- When we first got the Husqvarnas, we had some friends visiting with their dirt bikes so we decided to take a trip completely in the dirt from Mammoth Lakes to the ghost town known as Bodie.  It was about 65 miles one-way through all kinds of different terrain.  We hadn’t owned the bikes for very long, so I didn’t have the bike set-up and dialed in specifically for me just yet.  We hit some really deep and soft sand/silt on the backside of Mono Lake that just seemed to go forever, so I was struggling for a while to keep the front end stable, and then proceeded to take a literal face plant into an actual plant J.  I was too worked to go back home the same way we came, so I also go to experience my first solo ride on the highway, and at night too.  It was definitely a trip I will never forget!       

Where are some of your favorite places to ride?

- Definitely right here in my own backyard!  The Eastern Sierra is packed full of places to ride, with everything from mellow fire roads and sand dunes, to tight single track and even snow.  It really is an off-roader’s paradise!  And the views aren’t too bad either J.  I also really enjoyed the moto tour we took in Maui.  It was one of those once-in-a-lifetime experiences and the terrain was like nothing I had ever been on before (we went through a sugar cane field that was so dense we couldn’t even see the actual trail).  We were fortunate enough to be the only two riders on the tour that day (which was usually a group tour), so we got really lucky and the tour guide took us on an epic journey which ended so high up that we found pine trees!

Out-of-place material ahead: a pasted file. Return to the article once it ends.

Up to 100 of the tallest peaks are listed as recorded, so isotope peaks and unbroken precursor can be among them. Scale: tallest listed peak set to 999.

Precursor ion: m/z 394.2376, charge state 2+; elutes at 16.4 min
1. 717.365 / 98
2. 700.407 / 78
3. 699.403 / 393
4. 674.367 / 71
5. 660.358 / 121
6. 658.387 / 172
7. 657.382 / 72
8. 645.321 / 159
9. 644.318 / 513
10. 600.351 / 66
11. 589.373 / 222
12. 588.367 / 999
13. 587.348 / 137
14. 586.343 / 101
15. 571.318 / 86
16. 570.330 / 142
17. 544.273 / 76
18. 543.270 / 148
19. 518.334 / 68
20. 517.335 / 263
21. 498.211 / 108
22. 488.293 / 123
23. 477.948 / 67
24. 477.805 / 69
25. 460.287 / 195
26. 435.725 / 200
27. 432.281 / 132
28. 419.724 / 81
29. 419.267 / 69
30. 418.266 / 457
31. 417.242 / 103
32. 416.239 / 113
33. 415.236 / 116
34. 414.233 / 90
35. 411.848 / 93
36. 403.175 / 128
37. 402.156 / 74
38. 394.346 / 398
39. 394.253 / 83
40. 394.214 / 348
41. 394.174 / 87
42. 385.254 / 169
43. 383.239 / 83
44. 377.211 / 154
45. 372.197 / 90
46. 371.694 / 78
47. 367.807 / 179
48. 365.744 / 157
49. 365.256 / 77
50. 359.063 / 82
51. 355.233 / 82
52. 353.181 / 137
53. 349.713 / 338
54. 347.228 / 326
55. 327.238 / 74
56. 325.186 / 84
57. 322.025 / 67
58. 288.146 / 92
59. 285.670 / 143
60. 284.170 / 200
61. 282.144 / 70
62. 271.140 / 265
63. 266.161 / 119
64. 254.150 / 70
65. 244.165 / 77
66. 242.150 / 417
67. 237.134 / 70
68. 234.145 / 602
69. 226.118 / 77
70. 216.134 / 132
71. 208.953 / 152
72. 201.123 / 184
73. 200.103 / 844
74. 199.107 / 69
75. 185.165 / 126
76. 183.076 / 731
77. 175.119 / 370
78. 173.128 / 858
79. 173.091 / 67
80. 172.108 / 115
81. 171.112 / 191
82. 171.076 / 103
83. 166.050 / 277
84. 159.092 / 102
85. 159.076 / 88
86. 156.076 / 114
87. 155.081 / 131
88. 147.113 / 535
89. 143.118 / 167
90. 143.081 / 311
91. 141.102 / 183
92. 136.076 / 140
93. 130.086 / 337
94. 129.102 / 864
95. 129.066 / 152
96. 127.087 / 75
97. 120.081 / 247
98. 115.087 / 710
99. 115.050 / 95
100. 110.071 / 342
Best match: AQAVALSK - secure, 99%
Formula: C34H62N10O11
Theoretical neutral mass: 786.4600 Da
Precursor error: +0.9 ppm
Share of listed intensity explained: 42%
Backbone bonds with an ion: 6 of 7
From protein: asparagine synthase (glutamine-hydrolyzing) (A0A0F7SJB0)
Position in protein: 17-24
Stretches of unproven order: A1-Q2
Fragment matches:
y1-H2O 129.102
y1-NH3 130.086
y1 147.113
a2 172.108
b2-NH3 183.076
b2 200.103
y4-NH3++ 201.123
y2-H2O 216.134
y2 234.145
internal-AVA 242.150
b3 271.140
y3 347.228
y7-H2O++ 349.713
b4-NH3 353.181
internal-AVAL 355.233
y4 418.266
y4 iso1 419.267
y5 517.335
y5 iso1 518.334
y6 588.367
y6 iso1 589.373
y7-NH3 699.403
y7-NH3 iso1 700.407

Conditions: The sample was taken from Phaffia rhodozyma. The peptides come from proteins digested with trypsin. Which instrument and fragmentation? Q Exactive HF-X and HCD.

What is on your moto bucket list to ride?

- Australia

- Russia

- Moab, Uta

Do you ride with a lot of other female riders?

- Unfortunately, no L.  My few female friends that do ride live about 6 hours away, and not a lot of women in our area have motorcycles.  99% of the time it’s just me and my husband, but I am really hoping that will change.  I have been fortunate enough to cross paths with some super cool ladies thanks to Babes in the Dirt and Instagram, who I would love to get together with someday soon.   

babes in  the dirt

Do you have anyone in the moto world that you look up to?

- Megan Griffiths . . . girl seriously rips and is ALWAYS smiling.  She really makes everything looks so easy but is always so humble about it.  She is so passionate about riding and it shows!  I really hope to someday be able to attend one of her clinics and learn to go over logs instead of crashing into them J.  Also, because I struggle so much in the rocks, Sarah (aka @spacecat.moto) . . . lady KILLS it out there in Utah in some truly epic terrain!  Pretty sure she eats rocks and vertical walls for breakfast J.